changing by exposing scripts to traditional book markets. There is no guarantee your
script will be successful in the market. The script may obtain bad reviews and
industry buyers may not like the script. No publisher can guarantee your book will
be a success. Publishing is a gamble. The only thing that can be done is
publish the book or script and hope the industry and public finds the book favorable and
the book sells. We would assign the book an ISBN number and list the book with
industry publications so bookstores and Web sites can list and order the book worldwide in
all publishing markets. We can't guarantee your script will be purchased for
theatrical or film production. No publisher can. There are many bestselling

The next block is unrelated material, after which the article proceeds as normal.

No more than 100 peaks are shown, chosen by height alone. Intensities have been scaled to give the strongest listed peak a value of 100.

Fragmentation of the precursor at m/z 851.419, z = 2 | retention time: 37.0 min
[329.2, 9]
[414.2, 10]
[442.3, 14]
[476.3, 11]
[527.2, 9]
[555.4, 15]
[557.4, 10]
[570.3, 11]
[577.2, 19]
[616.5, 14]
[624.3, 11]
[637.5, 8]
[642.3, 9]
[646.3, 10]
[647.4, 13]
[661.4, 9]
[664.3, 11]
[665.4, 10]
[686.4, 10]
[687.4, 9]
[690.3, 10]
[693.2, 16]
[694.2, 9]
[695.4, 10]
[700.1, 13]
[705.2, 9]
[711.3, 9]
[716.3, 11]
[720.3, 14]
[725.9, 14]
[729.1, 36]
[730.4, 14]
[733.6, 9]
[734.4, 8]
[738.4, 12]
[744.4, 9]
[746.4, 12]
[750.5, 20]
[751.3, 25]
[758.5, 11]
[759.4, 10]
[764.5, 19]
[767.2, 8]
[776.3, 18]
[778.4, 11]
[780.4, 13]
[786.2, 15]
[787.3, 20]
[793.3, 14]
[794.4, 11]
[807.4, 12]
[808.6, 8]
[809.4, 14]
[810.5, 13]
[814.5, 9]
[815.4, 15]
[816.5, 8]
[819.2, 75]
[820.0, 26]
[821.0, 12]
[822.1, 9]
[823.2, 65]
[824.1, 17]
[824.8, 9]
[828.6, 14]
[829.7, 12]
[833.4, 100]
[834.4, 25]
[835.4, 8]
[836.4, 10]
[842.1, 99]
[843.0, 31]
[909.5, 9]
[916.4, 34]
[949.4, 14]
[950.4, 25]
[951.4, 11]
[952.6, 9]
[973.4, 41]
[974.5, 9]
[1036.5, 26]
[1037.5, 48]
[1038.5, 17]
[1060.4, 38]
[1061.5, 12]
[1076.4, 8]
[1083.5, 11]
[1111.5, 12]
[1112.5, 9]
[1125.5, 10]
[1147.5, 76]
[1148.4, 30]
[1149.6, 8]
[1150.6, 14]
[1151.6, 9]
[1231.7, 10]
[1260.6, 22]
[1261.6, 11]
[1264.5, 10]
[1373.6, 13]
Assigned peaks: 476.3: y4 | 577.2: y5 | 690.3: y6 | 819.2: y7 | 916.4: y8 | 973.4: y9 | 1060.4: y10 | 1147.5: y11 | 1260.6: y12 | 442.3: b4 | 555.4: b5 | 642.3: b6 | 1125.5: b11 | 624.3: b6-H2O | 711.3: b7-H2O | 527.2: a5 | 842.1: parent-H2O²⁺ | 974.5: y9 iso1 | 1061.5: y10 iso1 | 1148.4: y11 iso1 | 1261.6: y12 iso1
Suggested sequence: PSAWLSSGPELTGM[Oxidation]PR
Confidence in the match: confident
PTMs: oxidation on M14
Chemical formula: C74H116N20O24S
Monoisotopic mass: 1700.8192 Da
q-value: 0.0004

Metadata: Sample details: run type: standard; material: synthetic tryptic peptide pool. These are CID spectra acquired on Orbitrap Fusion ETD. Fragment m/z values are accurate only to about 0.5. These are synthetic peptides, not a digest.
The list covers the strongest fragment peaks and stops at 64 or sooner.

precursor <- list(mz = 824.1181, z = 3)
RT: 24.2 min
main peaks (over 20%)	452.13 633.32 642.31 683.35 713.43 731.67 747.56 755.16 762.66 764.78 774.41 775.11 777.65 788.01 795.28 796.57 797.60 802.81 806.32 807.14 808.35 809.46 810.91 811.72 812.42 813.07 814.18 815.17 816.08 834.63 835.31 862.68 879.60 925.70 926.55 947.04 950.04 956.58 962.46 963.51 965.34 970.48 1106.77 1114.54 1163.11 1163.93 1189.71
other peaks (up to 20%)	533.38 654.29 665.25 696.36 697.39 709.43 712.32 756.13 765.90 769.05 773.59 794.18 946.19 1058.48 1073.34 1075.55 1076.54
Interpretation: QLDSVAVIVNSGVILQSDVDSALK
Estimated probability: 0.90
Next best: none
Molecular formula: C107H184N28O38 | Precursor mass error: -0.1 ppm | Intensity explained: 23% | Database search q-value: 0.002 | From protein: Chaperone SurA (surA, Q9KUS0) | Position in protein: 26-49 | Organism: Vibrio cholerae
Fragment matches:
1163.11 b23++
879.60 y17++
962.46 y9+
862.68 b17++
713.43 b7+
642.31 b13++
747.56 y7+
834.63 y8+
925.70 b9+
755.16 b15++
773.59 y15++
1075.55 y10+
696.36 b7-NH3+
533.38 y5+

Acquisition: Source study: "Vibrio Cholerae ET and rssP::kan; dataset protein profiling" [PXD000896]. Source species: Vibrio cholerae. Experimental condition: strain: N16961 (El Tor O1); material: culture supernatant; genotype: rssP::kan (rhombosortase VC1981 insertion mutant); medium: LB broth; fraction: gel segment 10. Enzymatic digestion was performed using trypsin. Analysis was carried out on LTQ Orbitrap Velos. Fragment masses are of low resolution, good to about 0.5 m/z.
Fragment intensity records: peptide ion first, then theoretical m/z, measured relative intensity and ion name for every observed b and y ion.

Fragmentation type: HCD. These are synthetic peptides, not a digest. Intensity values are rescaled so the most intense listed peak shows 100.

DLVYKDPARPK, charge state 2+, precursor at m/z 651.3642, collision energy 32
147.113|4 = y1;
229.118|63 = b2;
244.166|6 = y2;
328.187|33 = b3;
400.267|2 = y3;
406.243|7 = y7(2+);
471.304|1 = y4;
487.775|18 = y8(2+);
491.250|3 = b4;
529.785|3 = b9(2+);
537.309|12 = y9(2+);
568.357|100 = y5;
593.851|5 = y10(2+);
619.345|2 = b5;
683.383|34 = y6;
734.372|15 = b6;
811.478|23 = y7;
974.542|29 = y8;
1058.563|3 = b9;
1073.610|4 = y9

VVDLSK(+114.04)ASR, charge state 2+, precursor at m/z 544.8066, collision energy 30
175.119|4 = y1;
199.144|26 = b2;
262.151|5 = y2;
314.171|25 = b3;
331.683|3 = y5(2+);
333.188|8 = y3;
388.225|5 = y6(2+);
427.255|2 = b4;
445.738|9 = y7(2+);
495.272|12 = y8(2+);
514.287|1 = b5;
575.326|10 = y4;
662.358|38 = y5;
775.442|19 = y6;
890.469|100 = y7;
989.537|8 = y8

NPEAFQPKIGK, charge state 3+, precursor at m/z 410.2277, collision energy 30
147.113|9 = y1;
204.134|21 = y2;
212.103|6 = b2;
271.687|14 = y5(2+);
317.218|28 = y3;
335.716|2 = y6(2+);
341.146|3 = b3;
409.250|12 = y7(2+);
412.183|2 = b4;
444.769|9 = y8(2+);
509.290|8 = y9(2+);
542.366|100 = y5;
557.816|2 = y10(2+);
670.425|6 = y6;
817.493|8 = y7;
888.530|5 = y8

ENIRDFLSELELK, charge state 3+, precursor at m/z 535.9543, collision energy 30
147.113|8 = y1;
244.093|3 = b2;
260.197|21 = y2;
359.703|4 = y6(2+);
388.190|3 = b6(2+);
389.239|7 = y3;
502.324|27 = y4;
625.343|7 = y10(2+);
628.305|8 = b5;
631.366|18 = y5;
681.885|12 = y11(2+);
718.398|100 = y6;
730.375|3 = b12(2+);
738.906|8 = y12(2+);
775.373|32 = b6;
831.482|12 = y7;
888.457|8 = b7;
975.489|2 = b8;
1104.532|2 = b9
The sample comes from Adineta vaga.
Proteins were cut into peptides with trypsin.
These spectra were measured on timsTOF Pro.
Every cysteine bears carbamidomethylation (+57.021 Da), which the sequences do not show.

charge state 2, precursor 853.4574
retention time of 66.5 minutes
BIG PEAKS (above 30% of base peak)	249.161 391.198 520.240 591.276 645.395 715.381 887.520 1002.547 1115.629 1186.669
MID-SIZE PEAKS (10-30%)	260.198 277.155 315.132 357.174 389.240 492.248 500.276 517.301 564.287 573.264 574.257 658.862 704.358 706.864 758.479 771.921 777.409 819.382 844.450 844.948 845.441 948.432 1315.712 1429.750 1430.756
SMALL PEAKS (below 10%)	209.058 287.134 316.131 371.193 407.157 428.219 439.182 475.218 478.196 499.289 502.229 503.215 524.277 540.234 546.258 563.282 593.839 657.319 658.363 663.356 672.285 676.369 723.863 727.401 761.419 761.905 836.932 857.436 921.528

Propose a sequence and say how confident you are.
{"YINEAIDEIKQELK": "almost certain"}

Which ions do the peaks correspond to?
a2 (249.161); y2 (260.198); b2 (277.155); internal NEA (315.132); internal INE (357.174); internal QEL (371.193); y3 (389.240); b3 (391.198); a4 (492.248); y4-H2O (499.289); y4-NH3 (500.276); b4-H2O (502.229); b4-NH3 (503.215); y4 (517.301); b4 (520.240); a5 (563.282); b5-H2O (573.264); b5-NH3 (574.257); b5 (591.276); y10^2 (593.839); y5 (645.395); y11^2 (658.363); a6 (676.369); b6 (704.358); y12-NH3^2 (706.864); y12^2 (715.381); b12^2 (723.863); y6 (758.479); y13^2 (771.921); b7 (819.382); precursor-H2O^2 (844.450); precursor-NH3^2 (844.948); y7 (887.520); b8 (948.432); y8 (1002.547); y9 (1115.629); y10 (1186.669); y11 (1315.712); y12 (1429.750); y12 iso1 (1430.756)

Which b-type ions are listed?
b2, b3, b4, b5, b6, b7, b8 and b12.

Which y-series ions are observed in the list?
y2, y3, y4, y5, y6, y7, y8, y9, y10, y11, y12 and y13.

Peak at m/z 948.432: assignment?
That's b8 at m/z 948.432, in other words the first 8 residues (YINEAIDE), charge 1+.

books that have never been optioned for theatrical adaptation. One thing that is
certain, a book that is not published has no chance of ever earning sales and royalties.
70. How much royalties will I receive if you
publish my script?
Ten to fifteen percent based on net sales earned by publisher. See our Advice for Book Authors page.
71. Can I still market my script if you publish my
Yes. As publisher, it is not our prime directive to market your script to
the theatrical industry, but this does not limit us from doing so. Generally,
everything remains the same. You can still network and query the entertainment
industry to option and sell your script. When a sale is imminent, the publisher must
be contacted and included to consummate the sale. The plus side of mentioning your
script is published by a publisher in your query letters may generate heated interest in
the entertainment industry to consider optioning your script. There's no guarantee
this will happen with your script, but the theatrical and film industry do take serious
notice of published works by publishers.
72. What increases my odds of having my script
published by your publishing firm?
Send us your query letter and include a copy of the unproduced script's standing